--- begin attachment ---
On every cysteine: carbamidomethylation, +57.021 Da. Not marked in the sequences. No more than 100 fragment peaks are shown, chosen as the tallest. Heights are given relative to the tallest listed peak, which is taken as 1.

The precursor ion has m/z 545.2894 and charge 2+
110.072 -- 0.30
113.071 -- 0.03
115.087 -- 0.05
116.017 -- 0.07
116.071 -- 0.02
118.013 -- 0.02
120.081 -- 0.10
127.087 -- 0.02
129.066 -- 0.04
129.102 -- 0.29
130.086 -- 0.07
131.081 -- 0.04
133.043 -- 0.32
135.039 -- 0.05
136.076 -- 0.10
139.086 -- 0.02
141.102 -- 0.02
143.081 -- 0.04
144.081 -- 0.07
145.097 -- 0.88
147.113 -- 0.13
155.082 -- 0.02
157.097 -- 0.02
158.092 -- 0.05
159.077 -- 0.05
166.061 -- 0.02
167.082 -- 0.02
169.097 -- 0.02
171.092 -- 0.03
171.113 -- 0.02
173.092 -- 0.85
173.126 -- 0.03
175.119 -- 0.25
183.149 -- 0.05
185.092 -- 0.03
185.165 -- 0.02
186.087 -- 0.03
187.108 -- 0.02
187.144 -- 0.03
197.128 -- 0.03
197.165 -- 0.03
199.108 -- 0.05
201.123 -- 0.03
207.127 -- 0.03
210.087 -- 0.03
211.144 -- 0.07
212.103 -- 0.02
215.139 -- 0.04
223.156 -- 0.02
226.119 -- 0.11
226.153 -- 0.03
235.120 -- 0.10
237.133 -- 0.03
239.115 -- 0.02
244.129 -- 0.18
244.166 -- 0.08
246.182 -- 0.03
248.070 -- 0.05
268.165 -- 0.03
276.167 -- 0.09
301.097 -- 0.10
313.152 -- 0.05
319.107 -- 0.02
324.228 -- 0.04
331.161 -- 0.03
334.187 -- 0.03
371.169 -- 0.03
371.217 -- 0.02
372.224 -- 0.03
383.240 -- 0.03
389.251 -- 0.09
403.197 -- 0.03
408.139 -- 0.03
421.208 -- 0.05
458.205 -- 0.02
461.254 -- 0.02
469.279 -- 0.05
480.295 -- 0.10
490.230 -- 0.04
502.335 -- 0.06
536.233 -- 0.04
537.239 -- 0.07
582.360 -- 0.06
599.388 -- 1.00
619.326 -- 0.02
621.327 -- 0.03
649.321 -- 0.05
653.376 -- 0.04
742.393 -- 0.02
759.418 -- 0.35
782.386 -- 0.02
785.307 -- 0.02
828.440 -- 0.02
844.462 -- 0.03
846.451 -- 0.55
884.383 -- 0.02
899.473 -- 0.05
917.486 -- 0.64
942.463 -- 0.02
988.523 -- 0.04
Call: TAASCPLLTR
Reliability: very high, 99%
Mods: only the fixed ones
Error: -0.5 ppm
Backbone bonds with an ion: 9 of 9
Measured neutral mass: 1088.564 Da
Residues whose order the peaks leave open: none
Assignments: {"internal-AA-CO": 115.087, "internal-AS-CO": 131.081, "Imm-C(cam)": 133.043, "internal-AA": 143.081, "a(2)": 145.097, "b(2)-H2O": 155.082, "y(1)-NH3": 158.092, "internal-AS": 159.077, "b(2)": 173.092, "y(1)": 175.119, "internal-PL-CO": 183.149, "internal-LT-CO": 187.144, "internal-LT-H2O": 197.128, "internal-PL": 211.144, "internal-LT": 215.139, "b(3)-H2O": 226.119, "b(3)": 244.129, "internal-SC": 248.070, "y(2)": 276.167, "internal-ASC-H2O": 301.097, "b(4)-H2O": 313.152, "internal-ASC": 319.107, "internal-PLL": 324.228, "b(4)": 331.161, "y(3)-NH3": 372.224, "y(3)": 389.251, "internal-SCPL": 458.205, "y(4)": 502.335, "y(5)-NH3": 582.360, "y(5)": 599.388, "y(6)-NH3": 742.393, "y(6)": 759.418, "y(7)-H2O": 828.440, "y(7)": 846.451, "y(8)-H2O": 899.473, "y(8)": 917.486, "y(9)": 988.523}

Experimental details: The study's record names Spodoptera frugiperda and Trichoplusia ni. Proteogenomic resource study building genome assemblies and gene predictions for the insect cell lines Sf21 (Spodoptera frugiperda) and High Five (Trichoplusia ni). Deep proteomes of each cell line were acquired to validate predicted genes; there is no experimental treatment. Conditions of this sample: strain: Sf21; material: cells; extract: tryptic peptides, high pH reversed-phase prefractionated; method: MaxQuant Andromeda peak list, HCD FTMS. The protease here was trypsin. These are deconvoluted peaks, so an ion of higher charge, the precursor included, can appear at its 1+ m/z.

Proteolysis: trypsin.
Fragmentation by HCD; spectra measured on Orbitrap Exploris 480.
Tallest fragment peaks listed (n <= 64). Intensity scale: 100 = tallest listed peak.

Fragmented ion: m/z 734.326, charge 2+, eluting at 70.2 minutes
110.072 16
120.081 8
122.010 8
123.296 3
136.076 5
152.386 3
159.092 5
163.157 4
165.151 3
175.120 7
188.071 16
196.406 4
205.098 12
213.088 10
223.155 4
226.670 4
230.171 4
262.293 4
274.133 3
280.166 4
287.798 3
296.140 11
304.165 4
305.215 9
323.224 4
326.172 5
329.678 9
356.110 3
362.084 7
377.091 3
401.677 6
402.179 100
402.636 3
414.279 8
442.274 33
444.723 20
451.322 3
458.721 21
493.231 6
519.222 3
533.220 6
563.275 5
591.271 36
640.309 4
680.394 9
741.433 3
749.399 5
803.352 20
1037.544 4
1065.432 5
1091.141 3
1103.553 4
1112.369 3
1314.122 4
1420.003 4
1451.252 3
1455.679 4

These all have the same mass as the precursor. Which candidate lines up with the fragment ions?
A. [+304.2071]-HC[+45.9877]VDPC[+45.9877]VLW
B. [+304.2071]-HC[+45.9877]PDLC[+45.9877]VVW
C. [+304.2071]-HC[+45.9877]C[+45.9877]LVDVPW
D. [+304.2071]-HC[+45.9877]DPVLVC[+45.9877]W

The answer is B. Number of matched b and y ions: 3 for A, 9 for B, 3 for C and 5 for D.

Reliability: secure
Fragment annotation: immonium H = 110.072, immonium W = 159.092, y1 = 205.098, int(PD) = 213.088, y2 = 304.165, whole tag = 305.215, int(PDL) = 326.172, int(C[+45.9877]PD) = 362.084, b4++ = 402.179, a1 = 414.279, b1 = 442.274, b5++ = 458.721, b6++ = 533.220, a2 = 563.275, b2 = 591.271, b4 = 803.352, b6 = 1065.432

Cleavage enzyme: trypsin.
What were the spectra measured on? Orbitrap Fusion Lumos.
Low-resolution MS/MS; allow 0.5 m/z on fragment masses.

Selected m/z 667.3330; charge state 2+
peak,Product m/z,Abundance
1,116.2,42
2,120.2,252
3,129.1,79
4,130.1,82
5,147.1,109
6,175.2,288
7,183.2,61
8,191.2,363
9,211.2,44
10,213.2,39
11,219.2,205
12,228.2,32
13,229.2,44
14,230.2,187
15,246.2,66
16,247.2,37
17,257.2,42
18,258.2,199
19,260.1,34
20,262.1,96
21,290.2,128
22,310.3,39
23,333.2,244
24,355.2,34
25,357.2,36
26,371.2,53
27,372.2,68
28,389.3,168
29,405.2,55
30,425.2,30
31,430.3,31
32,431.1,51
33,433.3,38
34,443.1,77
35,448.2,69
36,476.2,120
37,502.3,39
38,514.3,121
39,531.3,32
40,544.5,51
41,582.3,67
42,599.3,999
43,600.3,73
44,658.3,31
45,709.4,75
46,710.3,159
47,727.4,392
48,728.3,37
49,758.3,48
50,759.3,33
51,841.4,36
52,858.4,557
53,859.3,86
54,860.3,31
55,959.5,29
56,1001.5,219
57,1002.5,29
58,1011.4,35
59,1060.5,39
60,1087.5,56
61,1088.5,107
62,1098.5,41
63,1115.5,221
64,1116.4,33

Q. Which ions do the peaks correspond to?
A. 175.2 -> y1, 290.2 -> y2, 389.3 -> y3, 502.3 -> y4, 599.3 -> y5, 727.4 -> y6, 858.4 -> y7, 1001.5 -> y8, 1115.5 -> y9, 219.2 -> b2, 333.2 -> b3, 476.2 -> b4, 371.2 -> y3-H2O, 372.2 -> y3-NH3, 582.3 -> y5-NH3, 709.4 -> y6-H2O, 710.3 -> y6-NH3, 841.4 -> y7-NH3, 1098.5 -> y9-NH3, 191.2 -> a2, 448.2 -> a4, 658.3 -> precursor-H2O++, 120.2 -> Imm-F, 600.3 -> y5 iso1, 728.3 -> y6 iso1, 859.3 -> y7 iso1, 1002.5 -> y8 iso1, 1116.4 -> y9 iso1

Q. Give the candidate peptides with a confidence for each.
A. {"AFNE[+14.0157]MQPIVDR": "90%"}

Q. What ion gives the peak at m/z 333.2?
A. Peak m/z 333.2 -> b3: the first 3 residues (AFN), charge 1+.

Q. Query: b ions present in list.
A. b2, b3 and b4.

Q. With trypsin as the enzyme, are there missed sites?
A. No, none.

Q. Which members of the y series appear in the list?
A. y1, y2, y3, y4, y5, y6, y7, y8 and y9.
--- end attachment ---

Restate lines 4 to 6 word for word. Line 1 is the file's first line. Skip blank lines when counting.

113.071 -- 0.03
115.087 -- 0.05
116.017 -- 0.07